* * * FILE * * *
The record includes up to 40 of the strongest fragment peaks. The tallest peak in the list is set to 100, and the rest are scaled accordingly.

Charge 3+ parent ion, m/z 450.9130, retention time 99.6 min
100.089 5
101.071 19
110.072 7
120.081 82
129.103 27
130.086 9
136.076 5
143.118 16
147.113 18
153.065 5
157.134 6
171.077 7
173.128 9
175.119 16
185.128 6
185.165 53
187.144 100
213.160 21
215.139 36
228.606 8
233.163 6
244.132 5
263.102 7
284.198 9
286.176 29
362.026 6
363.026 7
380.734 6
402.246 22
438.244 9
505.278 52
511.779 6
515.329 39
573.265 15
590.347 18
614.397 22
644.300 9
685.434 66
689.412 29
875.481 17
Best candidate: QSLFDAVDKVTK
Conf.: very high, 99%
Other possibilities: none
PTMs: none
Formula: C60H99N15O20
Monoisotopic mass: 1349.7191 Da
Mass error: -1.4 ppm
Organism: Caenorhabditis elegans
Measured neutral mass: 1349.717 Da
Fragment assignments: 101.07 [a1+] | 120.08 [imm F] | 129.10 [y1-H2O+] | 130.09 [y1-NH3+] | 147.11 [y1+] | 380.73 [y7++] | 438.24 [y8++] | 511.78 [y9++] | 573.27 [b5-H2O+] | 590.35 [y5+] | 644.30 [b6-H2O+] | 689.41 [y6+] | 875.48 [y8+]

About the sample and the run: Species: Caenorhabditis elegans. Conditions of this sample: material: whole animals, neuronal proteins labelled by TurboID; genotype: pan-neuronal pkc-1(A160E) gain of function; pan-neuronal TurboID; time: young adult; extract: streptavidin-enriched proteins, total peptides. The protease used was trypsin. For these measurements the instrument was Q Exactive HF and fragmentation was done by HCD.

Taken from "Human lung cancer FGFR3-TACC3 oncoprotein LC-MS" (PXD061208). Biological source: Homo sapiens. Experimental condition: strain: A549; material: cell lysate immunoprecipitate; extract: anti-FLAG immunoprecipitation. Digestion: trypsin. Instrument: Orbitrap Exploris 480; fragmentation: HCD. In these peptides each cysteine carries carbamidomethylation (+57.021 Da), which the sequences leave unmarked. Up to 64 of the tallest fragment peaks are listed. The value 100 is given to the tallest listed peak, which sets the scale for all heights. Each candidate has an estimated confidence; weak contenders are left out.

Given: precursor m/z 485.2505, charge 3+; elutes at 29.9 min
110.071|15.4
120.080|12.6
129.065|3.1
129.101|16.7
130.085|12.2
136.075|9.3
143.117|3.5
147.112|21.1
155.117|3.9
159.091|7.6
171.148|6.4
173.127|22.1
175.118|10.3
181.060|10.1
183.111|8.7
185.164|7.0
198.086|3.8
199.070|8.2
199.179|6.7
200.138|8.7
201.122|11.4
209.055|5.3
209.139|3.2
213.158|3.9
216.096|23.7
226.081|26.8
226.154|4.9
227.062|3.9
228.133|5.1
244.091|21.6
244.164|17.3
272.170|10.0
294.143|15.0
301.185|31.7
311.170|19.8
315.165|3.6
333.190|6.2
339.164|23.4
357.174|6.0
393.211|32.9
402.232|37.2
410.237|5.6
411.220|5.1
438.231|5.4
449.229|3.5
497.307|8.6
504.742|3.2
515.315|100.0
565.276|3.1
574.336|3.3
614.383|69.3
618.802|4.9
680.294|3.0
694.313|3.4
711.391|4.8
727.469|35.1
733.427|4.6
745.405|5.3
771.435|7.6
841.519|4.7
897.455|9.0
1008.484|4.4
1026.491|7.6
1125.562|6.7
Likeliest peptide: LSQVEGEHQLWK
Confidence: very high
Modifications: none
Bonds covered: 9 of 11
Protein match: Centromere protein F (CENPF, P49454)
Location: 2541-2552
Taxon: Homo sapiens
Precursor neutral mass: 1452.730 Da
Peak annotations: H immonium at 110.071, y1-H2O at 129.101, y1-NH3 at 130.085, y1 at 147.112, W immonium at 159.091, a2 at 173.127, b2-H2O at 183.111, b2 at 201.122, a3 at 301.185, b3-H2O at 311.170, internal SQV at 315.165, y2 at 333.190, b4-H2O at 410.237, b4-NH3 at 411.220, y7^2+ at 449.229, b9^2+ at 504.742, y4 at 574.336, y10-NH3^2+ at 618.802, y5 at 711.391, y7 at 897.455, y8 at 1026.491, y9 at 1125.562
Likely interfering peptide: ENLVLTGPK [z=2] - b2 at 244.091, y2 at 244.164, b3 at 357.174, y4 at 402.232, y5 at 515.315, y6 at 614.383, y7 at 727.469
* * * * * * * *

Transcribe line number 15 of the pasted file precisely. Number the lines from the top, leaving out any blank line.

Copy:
173.128 9